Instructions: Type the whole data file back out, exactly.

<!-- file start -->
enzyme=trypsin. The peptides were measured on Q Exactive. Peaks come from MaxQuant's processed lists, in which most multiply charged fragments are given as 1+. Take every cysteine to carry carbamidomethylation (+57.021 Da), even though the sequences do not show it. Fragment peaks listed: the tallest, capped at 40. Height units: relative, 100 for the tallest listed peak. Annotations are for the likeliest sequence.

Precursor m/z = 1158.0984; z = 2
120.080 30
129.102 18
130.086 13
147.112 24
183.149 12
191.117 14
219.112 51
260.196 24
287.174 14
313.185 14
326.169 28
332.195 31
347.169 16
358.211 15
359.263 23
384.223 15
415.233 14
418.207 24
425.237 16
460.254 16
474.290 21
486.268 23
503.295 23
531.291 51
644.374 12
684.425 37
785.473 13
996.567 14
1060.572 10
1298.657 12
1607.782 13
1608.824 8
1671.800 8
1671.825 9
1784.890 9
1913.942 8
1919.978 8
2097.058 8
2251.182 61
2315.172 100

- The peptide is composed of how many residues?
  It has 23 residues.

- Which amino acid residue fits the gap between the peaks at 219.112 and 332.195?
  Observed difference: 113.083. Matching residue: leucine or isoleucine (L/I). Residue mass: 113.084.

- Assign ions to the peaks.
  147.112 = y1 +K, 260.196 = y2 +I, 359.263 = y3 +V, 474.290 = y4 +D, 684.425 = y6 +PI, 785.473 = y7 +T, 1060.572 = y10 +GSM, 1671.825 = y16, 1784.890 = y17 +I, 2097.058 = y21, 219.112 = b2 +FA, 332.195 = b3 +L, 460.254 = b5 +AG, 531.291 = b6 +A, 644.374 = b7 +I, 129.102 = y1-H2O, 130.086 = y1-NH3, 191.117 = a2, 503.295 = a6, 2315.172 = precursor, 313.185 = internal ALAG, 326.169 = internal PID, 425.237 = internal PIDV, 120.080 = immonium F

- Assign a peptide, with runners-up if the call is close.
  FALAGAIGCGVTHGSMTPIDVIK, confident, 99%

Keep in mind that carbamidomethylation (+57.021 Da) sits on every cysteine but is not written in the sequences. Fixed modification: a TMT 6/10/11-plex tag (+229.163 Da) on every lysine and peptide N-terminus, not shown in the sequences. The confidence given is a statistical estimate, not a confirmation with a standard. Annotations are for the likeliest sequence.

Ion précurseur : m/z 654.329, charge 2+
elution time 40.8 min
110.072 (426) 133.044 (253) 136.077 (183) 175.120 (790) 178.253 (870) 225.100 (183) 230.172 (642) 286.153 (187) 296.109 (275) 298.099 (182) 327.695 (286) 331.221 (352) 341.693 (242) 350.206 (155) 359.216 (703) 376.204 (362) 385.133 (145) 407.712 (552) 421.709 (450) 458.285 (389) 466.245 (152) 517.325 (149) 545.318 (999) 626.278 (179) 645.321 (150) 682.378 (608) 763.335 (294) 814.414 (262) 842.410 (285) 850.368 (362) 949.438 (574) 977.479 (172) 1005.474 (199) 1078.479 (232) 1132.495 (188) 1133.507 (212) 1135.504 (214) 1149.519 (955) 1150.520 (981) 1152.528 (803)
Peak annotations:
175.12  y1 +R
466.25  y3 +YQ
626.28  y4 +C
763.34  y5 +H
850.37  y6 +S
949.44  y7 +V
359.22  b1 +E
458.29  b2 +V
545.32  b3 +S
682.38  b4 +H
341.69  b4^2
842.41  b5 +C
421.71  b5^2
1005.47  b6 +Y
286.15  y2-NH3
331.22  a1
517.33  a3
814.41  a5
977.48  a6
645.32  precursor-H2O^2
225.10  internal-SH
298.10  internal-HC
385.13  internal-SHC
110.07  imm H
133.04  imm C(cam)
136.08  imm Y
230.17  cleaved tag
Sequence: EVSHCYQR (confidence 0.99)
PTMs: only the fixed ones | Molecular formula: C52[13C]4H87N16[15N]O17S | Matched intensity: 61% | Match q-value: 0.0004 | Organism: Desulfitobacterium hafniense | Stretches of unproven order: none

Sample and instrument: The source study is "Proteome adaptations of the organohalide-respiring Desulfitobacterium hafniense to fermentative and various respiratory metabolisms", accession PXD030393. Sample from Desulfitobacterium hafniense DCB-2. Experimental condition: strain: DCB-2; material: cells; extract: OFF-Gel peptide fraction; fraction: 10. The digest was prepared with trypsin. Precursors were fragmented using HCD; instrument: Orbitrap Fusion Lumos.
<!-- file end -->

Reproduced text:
enzyme=trypsin. The peptides were measured on Q Exactive. Peaks come from MaxQuant's processed lists, in which most multiply charged fragments are given as 1+. Take every cysteine to carry carbamidomethylation (+57.021 Da), even though the sequences do not show it. Fragment peaks listed: the tallest, capped at 40. Height units: relative, 100 for the tallest listed peak. Annotations are for the likeliest sequence.

Precursor m/z = 1158.0984; z = 2
120.080 30
129.102 18
130.086 13
147.112 24
183.149 12
191.117 14
219.112 51
260.196 24
287.174 14
313.185 14
326.169 28
332.195 31
347.169 16
358.211 15
359.263 23
384.223 15
415.233 14
418.207 24
425.237 16
460.254 16
474.290 21
486.268 23
503.295 23
531.291 51
644.374 12
684.425 37
785.473 13
996.567 14
1060.572 10
1298.657 12
1607.782 13
1608.824 8
1671.800 8
1671.825 9
1784.890 9
1913.942 8
1919.978 8
2097.058 8
2251.182 61
2315.172 100

- The peptide is composed of how many residues?
  It has 23 residues.

- Which amino acid residue fits the gap between the peaks at 219.112 and 332.195?
  Observed difference: 113.083. Matching residue: leucine or isoleucine (L/I). Residue mass: 113.084.

- Assign ions to the peaks.
  147.112 = y1 +K, 260.196 = y2 +I, 359.263 = y3 +V, 474.290 = y4 +D, 684.425 = y6 +PI, 785.473 = y7 +T, 1060.572 = y10 +GSM, 1671.825 = y16, 1784.890 = y17 +I, 2097.058 = y21, 219.112 = b2 +FA, 332.195 = b3 +L, 460.254 = b5 +AG, 531.291 = b6 +A, 644.374 = b7 +I, 129.102 = y1-H2O, 130.086 = y1-NH3, 191.117 = a2, 503.295 = a6, 2315.172 = precursor, 313.185 = internal ALAG, 326.169 = internal PID, 425.237 = internal PIDV, 120.080 = immonium F

- Assign a peptide, with runners-up if the call is close.
  FALAGAIGCGVTHGSMTPIDVIK, confident, 99%

Keep in mind that carbamidomethylation (+57.021 Da) sits on every cysteine but is not written in the sequences. Fixed modification: a TMT 6/10/11-plex tag (+229.163 Da) on every lysine and peptide N-terminus, not shown in the sequences. The confidence given is a statistical estimate, not a confirmation with a standard. Annotations are for the likeliest sequence.

Ion précurseur : m/z 654.329, charge 2+
elution time 40.8 min
110.072 (426) 133.044 (253) 136.077 (183) 175.120 (790) 178.253 (870) 225.100 (183) 230.172 (642) 286.153 (187) 296.109 (275) 298.099 (182) 327.695 (286) 331.221 (352) 341.693 (242) 350.206 (155) 359.216 (703) 376.204 (362) 385.133 (145) 407.712 (552) 421.709 (450) 458.285 (389) 466.245 (152) 517.325 (149) 545.318 (999) 626.278 (179) 645.321 (150) 682.378 (608) 763.335 (294) 814.414 (262) 842.410 (285) 850.368 (362) 949.438 (574) 977.479 (172) 1005.474 (199) 1078.479 (232) 1132.495 (188) 1133.507 (212) 1135.504 (214) 1149.519 (955) 1150.520 (981) 1152.528 (803)
Peak annotations:
175.12  y1 +R
466.25  y3 +YQ
626.28  y4 +C
763.34  y5 +H
850.37  y6 +S
949.44  y7 +V
359.22  b1 +E
458.29  b2 +V
545.32  b3 +S
682.38  b4 +H
341.69  b4^2
842.41  b5 +C
421.71  b5^2
1005.47  b6 +Y
286.15  y2-NH3
331.22  a1
517.33  a3
814.41  a5
977.48  a6
645.32  precursor-H2O^2
225.10  internal-SH
298.10  internal-HC
385.13  internal-SHC
110.07  imm H
133.04  imm C(cam)
136.08  imm Y
230.17  cleaved tag
Sequence: EVSHCYQR (confidence 0.99)
PTMs: only the fixed ones | Molecular formula: C52[13C]4H87N16[15N]O17S | Matched intensity: 61% | Match q-value: 0.0004 | Organism: Desulfitobacterium hafniense | Stretches of unproven order: none

Sample and instrument: The source study is "Proteome adaptations of the organohalide-respiring Desulfitobacterium hafniense to fermentative and various respiratory metabolisms", accession PXD030393. Sample from Desulfitobacterium hafniense DCB-2. Experimental condition: strain: DCB-2; material: cells; extract: OFF-Gel peptide fraction; fraction: 10. The digest was prepared with trypsin. Precursors were fragmented using HCD; instrument: Orbitrap Fusion Lumos.